Radically Rethinking How Hartford Connects to the River


Riverfront Recapture is a nonprofit organization founded in 1981. We manage, maintain, and operate four riverfront parks and their connected riverwalks and trails. Our mission is to connect people with the Connecticut River, and we do just that, year-round, in our clean and safe parks.


Project At a Glance

Riverfront Recapture
Hartford, CT
Future Thinking and Conceptual Visualizations
Project Team:

OJB Landscape Architects

Pirie Associates

site ecologyhealth biophiliaequity inclusivitycultural placemaking


Project Details

Pirie Associates worked with an interdisciplinary team led by OJB Landscape Architects and programming experts to prepare a proposal for Riverfront Recapture under a competition deadline. The team was tasked with capturing a vacant site adjacent to the river’s edge which occupies a high flood-risk area that becomes almost fully submerged in a 100-year flood event. To mitigate this risk, the team proposed a set of distinct architectural typologies that respond directly to site conditions and stand as adaptable and flexible building types: To "Anchor", to "Adapt", and to "Accept". Each building typology is unique to the site and circumstance, derived from the evolving impact of the river itself. 

To "Anchor": The most normative structures, utilizing commercially available building systems, directly connected to vehicular access and parking. As the "heaviest" in built form, these buildings anchor the site and act as the welcoming point for the public. 

To "Adapt": These buildings act to connect the occupied public spaces to the water's edge. As a set of modular "kit of parts", structures can be optimized and are adaptive to their setting.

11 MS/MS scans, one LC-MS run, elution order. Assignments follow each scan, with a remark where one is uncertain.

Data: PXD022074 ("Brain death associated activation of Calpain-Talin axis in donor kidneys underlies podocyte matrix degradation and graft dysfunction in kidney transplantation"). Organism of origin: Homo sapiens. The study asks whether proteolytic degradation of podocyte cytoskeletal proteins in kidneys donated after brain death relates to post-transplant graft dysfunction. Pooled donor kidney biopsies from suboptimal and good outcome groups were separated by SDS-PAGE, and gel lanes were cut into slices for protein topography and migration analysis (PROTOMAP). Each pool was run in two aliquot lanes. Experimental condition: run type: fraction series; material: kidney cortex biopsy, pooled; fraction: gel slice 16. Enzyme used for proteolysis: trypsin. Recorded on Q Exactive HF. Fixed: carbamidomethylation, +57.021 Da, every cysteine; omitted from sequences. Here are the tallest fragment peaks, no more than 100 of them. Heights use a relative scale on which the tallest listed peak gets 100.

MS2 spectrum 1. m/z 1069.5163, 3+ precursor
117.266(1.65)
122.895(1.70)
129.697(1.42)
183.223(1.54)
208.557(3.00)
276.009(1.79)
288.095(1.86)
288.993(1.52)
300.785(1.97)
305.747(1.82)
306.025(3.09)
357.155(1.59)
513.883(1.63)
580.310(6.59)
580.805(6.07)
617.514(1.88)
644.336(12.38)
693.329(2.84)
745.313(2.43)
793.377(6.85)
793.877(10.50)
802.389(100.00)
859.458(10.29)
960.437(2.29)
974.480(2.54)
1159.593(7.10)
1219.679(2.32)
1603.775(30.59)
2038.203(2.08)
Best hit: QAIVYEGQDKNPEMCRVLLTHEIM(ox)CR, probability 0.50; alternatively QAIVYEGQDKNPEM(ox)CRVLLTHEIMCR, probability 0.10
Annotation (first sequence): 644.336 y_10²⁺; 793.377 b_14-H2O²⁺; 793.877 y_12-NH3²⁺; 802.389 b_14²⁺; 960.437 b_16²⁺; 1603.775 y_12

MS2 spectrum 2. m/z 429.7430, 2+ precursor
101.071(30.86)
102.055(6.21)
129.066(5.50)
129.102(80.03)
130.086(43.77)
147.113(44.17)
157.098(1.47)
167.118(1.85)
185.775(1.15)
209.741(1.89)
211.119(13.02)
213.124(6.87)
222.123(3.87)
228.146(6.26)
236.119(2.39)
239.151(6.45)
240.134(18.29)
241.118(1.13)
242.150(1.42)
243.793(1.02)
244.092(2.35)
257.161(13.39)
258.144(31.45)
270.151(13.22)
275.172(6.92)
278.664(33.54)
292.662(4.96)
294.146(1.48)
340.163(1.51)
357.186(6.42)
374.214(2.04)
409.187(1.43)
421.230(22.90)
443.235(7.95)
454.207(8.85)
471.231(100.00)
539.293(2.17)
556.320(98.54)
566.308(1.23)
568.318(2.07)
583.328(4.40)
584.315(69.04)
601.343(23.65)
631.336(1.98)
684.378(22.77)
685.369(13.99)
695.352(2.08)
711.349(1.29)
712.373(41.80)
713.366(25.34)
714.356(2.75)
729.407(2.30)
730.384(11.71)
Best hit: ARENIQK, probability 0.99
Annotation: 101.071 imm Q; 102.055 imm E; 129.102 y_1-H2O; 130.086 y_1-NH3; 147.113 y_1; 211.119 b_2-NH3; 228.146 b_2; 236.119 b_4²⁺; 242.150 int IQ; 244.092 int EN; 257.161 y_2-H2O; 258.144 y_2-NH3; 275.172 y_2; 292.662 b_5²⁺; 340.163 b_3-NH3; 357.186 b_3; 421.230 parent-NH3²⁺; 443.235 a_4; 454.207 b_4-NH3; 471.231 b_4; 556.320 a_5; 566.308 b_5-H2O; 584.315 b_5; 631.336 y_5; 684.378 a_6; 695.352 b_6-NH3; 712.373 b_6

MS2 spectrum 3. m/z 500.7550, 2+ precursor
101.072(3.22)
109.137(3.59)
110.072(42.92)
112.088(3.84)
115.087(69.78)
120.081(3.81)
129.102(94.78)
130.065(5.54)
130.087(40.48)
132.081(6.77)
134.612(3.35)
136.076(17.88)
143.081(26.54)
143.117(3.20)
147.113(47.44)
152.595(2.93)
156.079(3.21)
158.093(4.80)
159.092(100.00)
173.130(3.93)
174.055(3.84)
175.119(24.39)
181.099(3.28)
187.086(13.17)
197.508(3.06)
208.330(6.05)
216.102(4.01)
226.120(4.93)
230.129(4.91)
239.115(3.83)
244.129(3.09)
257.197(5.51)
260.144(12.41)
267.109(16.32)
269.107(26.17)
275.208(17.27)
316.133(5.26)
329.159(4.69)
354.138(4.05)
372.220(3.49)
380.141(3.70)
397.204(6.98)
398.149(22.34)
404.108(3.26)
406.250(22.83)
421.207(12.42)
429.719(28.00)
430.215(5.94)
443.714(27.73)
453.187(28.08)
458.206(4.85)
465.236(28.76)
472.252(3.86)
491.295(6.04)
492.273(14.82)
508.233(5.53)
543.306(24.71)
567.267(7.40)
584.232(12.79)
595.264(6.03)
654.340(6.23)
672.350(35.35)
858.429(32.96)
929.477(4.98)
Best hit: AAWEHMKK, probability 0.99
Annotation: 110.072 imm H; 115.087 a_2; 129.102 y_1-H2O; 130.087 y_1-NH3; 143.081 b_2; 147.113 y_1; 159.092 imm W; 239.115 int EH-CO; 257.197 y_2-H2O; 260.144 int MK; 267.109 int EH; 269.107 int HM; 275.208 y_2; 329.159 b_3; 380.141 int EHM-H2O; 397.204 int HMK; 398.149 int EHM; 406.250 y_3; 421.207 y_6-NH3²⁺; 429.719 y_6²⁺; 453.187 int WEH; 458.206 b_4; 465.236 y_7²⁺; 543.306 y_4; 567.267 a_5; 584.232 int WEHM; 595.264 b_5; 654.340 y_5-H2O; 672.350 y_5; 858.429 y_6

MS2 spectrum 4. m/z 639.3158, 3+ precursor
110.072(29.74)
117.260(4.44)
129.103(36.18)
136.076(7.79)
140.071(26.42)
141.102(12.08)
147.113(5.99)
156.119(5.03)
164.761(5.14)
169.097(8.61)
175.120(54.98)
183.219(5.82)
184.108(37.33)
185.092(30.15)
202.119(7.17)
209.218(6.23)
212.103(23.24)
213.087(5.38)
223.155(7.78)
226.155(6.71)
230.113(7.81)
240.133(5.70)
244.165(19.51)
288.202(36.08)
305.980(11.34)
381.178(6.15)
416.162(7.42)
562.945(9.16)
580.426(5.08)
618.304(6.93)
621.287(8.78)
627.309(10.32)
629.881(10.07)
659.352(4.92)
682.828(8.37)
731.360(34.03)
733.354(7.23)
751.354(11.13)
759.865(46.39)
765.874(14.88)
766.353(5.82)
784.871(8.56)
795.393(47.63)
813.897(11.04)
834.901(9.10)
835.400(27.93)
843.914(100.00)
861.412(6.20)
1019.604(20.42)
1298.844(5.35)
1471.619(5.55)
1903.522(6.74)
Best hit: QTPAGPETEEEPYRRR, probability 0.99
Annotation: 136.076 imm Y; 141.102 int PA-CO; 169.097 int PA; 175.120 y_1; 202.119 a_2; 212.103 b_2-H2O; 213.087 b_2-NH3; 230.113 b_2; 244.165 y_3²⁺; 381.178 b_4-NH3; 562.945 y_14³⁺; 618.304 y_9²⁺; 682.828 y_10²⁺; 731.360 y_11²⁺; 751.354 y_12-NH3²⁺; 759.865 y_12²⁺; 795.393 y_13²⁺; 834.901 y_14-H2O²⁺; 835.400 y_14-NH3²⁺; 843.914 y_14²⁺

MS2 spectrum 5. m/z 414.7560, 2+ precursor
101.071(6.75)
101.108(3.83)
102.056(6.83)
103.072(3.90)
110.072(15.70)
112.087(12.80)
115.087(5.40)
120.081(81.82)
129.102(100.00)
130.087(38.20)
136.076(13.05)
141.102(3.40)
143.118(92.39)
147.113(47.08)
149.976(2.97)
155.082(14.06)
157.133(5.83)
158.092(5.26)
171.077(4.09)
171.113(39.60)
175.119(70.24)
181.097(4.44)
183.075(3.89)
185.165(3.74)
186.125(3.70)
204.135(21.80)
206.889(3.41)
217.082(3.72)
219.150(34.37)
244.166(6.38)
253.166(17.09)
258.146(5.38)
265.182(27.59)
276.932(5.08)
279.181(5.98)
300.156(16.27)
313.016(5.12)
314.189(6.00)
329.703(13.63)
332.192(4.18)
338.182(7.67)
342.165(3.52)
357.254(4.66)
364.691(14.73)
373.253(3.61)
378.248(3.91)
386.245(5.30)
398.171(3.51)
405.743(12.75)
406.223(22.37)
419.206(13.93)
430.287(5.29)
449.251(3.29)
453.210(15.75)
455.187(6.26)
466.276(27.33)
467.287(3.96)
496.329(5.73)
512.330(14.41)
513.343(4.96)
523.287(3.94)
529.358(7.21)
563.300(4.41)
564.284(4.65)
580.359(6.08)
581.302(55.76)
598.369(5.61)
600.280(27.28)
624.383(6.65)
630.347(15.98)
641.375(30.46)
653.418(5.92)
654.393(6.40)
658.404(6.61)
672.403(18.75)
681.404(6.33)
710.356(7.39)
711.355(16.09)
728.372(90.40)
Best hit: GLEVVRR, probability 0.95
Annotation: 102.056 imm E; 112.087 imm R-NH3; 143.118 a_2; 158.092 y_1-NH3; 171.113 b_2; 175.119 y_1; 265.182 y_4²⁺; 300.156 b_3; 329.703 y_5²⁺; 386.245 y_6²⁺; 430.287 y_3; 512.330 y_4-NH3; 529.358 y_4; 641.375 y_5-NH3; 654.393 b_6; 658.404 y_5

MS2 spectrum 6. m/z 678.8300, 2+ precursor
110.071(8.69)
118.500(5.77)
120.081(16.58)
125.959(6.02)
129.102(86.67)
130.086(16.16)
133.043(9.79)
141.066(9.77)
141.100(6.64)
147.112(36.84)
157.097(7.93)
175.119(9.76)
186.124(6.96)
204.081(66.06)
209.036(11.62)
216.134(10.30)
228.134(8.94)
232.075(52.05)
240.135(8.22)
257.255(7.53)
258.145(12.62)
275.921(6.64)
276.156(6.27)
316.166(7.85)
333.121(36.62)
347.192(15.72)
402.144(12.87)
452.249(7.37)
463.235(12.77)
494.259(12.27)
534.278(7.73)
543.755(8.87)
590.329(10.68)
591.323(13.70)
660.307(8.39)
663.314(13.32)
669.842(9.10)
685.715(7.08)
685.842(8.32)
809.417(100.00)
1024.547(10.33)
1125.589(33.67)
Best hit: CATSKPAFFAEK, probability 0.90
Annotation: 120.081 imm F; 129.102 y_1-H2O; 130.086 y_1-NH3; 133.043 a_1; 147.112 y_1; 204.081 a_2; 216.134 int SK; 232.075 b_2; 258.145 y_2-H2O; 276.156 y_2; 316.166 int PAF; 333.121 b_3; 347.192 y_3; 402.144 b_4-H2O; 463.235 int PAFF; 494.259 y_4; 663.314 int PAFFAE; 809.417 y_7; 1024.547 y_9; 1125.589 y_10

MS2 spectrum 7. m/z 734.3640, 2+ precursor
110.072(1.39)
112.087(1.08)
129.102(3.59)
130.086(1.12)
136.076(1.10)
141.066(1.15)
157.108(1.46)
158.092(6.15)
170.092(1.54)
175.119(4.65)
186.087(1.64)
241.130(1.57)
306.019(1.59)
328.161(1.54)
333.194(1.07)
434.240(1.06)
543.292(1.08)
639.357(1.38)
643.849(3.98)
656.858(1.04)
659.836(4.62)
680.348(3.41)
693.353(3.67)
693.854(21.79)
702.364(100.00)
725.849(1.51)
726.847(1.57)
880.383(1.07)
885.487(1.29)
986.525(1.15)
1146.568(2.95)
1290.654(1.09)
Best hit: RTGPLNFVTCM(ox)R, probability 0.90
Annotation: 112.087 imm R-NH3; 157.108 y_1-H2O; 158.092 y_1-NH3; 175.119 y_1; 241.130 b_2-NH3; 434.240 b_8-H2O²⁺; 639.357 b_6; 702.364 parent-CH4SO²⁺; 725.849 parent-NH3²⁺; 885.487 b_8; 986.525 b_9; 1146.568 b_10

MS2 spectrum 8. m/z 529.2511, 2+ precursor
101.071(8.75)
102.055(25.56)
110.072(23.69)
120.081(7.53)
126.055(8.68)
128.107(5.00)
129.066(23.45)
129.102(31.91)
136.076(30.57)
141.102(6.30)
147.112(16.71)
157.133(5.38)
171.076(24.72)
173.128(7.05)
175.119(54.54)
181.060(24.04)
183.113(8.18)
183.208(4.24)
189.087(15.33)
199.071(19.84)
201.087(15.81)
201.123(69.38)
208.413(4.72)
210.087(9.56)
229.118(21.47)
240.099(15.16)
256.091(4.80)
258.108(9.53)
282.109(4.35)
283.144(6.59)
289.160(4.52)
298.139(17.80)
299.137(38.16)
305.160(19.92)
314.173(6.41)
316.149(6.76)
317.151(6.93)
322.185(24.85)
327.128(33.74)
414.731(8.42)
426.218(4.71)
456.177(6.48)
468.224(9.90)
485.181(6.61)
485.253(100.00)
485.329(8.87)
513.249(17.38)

To "Accept": Light, flexible, and even floating. As the most responsive to its siting, these structures can be relocated and modified as the river's relationship with the built environment changes over time. 

Each of these typologies are primed for a different extent of uses. Anchor is best geared towards hosting mixed use retail and residential space, Adapt is most versatile and can work well with a variety of uses, and Accept is best suited for concessions and recreational water-based activities. 


There was also an understanding that the proposal represented a unique generational opportunity to heal a site scarred by industry. Industry that severed its connection to the rest of the city fabric. In order to stand the test of time and bring back the importance of connection - to people and to place -  there was a need to design for the future. The proposed design is a focused plan that is incremental, can grow and adapt over time, and honors the past while planning for the time to come.

The team also specified a robust community engagement piece as part of this proposal to ensure the creation of a viable and vital plan in an exercise which demonstrated Pirie Associates’ expertise in building design consensus. To build community support requires an authentic and egalitarian process where all concerns, aspirations, and ideas are encouraged and addressed. This would be achieved by building a stakeholder database, hosting identified "key" stakeholder meetings, hosting open community workshops and meetings, and employing digital engagement strategies.